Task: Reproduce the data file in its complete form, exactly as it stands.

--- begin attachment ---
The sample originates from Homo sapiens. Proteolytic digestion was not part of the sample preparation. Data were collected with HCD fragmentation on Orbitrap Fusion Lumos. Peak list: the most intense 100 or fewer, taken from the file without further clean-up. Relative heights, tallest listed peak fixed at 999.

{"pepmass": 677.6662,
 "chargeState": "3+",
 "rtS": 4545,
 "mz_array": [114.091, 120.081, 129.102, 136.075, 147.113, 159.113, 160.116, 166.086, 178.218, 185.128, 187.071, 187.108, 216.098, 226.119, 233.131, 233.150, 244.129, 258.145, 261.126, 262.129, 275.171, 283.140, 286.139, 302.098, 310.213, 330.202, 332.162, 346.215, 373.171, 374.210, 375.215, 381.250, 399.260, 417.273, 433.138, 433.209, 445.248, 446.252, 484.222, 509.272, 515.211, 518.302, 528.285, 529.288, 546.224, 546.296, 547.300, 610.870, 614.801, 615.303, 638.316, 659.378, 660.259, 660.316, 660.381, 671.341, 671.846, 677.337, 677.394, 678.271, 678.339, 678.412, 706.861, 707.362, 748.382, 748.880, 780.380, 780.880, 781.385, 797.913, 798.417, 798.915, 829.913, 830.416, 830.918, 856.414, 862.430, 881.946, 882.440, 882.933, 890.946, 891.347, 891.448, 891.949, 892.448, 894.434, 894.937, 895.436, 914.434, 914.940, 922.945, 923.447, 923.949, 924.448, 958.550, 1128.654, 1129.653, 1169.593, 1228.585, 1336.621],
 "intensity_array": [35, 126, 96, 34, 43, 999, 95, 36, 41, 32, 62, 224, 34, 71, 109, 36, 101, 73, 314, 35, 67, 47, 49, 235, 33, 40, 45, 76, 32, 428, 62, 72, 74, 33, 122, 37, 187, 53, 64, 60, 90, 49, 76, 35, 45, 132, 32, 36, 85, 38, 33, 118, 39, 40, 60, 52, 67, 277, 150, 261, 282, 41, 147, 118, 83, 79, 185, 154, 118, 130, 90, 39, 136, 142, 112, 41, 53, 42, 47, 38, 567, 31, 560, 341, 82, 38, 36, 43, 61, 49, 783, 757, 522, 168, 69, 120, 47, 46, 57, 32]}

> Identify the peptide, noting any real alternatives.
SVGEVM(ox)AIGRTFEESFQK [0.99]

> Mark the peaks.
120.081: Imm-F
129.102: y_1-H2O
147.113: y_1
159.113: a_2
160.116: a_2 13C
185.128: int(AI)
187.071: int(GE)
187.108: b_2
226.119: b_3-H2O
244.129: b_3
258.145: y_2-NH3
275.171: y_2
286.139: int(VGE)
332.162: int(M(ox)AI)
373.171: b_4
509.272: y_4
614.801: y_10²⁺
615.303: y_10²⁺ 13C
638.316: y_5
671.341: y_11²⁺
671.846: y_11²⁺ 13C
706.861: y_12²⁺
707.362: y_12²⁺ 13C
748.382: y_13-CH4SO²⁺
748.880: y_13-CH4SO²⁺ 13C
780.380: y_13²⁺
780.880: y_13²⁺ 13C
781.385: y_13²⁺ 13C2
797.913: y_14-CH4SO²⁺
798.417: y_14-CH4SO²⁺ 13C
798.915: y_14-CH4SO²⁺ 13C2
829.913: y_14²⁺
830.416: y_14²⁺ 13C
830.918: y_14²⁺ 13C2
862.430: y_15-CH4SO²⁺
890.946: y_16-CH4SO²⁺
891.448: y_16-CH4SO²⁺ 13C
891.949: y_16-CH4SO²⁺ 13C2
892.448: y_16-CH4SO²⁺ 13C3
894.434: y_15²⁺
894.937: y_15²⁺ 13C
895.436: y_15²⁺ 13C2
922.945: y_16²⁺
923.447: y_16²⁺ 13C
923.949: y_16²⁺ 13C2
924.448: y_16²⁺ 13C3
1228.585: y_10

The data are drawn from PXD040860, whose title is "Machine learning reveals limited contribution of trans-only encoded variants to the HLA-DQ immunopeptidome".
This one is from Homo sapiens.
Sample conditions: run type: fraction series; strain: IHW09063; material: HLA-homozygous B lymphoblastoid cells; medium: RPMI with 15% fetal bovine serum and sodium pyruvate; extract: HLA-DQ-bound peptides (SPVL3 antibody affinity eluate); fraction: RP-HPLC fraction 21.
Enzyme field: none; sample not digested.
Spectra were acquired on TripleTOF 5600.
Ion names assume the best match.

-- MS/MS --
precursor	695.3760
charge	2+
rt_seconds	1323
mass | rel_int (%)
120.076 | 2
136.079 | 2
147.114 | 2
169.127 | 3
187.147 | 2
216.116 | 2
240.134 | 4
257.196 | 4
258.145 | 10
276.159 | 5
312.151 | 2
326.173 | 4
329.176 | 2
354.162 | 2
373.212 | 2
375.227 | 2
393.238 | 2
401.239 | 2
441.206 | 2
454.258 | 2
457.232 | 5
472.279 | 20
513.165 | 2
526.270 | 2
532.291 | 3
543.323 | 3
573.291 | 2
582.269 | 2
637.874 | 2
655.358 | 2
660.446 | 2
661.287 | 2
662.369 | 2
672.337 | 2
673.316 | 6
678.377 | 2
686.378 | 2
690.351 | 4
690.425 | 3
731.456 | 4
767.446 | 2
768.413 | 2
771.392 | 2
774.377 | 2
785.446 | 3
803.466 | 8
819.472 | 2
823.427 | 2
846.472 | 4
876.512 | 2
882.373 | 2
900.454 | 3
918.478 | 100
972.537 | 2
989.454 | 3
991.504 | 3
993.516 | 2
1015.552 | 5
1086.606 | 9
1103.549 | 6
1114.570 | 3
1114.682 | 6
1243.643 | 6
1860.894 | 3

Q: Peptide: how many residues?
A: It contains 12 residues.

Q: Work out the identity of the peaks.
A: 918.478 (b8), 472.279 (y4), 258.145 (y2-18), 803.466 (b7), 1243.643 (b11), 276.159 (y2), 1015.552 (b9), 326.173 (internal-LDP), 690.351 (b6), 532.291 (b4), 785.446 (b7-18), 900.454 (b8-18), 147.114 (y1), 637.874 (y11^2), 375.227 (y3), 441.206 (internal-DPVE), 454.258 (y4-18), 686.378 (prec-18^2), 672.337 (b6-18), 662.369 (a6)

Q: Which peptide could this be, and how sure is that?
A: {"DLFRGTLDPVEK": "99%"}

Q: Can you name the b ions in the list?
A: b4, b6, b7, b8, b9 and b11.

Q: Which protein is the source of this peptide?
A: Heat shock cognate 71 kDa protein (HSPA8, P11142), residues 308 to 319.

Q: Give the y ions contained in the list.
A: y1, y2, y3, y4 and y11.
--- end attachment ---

The sample originates from Homo sapiens. Proteolytic digestion was not part of the sample preparation. Data were collected with HCD fragmentation on Orbitrap Fusion Lumos. Peak list: the most intense 100 or fewer, taken from the file without further clean-up. Relative heights, tallest listed peak fixed at 999.

{"pepmass": 677.6662,
 "chargeState": "3+",
 "rtS": 4545,
 "mz_array": [114.091, 120.081, 129.102, 136.075, 147.113, 159.113, 160.116, 166.086, 178.218, 185.128, 187.071, 187.108, 216.098, 226.119, 233.131, 233.150, 244.129, 258.145, 261.126, 262.129, 275.171, 283.140, 286.139, 302.098, 310.213, 330.202, 332.162, 346.215, 373.171, 374.210, 375.215, 381.250, 399.260, 417.273, 433.138, 433.209, 445.248, 446.252, 484.222, 509.272, 515.211, 518.302, 528.285, 529.288, 546.224, 546.296, 547.300, 610.870, 614.801, 615.303, 638.316, 659.378, 660.259, 660.316, 660.381, 671.341, 671.846, 677.337, 677.394, 678.271, 678.339, 678.412, 706.861, 707.362, 748.382, 748.880, 780.380, 780.880, 781.385, 797.913, 798.417, 798.915, 829.913, 830.416, 830.918, 856.414, 862.430, 881.946, 882.440, 882.933, 890.946, 891.347, 891.448, 891.949, 892.448, 894.434, 894.937, 895.436, 914.434, 914.940, 922.945, 923.447, 923.949, 924.448, 958.550, 1128.654, 1129.653, 1169.593, 1228.585, 1336.621],
 "intensity_array": [35, 126, 96, 34, 43, 999, 95, 36, 41, 32, 62, 224, 34, 71, 109, 36, 101, 73, 314, 35, 67, 47, 49, 235, 33, 40, 45, 76, 32, 428, 62, 72, 74, 33, 122, 37, 187, 53, 64, 60, 90, 49, 76, 35, 45, 132, 32, 36, 85, 38, 33, 118, 39, 40, 60, 52, 67, 277, 150, 261, 282, 41, 147, 118, 83, 79, 185, 154, 118, 130, 90, 39, 136, 142, 112, 41, 53, 42, 47, 38, 567, 31, 560, 341, 82, 38, 36, 43, 61, 49, 783, 757, 522, 168, 69, 120, 47, 46, 57, 32]}

> Identify the peptide, noting any real alternatives.
SVGEVM(ox)AIGRTFEESFQK [0.99]

> Mark the peaks.
120.081: Imm-F
129.102: y_1-H2O
147.113: y_1
159.113: a_2
160.116: a_2 13C
185.128: int(AI)
187.071: int(GE)
187.108: b_2
226.119: b_3-H2O
244.129: b_3
258.145: y_2-NH3
275.171: y_2
286.139: int(VGE)
332.162: int(M(ox)AI)
373.171: b_4
509.272: y_4
614.801: y_10²⁺
615.303: y_10²⁺ 13C
638.316: y_5
671.341: y_11²⁺
671.846: y_11²⁺ 13C
706.861: y_12²⁺
707.362: y_12²⁺ 13C
748.382: y_13-CH4SO²⁺
748.880: y_13-CH4SO²⁺ 13C
780.380: y_13²⁺
780.880: y_13²⁺ 13C
781.385: y_13²⁺ 13C2
797.913: y_14-CH4SO²⁺
798.417: y_14-CH4SO²⁺ 13C
798.915: y_14-CH4SO²⁺ 13C2
829.913: y_14²⁺
830.416: y_14²⁺ 13C
830.918: y_14²⁺ 13C2
862.430: y_15-CH4SO²⁺
890.946: y_16-CH4SO²⁺
891.448: y_16-CH4SO²⁺ 13C
891.949: y_16-CH4SO²⁺ 13C2
892.448: y_16-CH4SO²⁺ 13C3
894.434: y_15²⁺
894.937: y_15²⁺ 13C
895.436: y_15²⁺ 13C2
922.945: y_16²⁺
923.447: y_16²⁺ 13C
923.949: y_16²⁺ 13C2
924.448: y_16²⁺ 13C3
1228.585: y_10

The data are drawn from PXD040860, whose title is "Machine learning reveals limited contribution of trans-only encoded variants to the HLA-DQ immunopeptidome".
This one is from Homo sapiens.
Sample conditions: run type: fraction series; strain: IHW09063; material: HLA-homozygous B lymphoblastoid cells; medium: RPMI with 15% fetal bovine serum and sodium pyruvate; extract: HLA-DQ-bound peptides (SPVL3 antibody affinity eluate); fraction: RP-HPLC fraction 21.
Enzyme field: none; sample not digested.
Spectra were acquired on TripleTOF 5600.
Ion names assume the best match.

-- MS/MS --
precursor	695.3760
charge	2+
rt_seconds	1323
mass | rel_int (%)
120.076 | 2
136.079 | 2
147.114 | 2
169.127 | 3
187.147 | 2
216.116 | 2
240.134 | 4
257.196 | 4
258.145 | 10
276.159 | 5
312.151 | 2
326.173 | 4
329.176 | 2
354.162 | 2
373.212 | 2
375.227 | 2
393.238 | 2
401.239 | 2
441.206 | 2
454.258 | 2
457.232 | 5
472.279 | 20
513.165 | 2
526.270 | 2
532.291 | 3
543.323 | 3
573.291 | 2
582.269 | 2
637.874 | 2
655.358 | 2
660.446 | 2
661.287 | 2
662.369 | 2
672.337 | 2
673.316 | 6
678.377 | 2
686.378 | 2
690.351 | 4
690.425 | 3
731.456 | 4
767.446 | 2
768.413 | 2
771.392 | 2
774.377 | 2
785.446 | 3
803.466 | 8
819.472 | 2
823.427 | 2
846.472 | 4
876.512 | 2
882.373 | 2
900.454 | 3
918.478 | 100
972.537 | 2
989.454 | 3
991.504 | 3
993.516 | 2
1015.552 | 5
1086.606 | 9
1103.549 | 6
1114.570 | 3
1114.682 | 6
1243.643 | 6
1860.894 | 3

Q: Peptide: how many residues?
A: It contains 12 residues.

Q: Work out the identity of the peaks.
A: 918.478 (b8), 472.279 (y4), 258.145 (y2-18), 803.466 (b7), 1243.643 (b11), 276.159 (y2), 1015.552 (b9), 326.173 (internal-LDP), 690.351 (b6), 532.291 (b4), 785.446 (b7-18), 900.454 (b8-18), 147.114 (y1), 637.874 (y11^2), 375.227 (y3), 441.206 (internal-DPVE), 454.258 (y4-18), 686.378 (prec-18^2), 672.337 (b6-18), 662.369 (a6)

Q: Which peptide could this be, and how sure is that?
A: {"DLFRGTLDPVEK": "99%"}

Q: Can you name the b ions in the list?
A: b4, b6, b7, b8, b9 and b11.

Q: Which protein is the source of this peptide?
A: Heat shock cognate 71 kDa protein (HSPA8, P11142), residues 308 to 319.

Q: Give the y ions contained in the list.
A: y1, y2, y3, y4 and y11.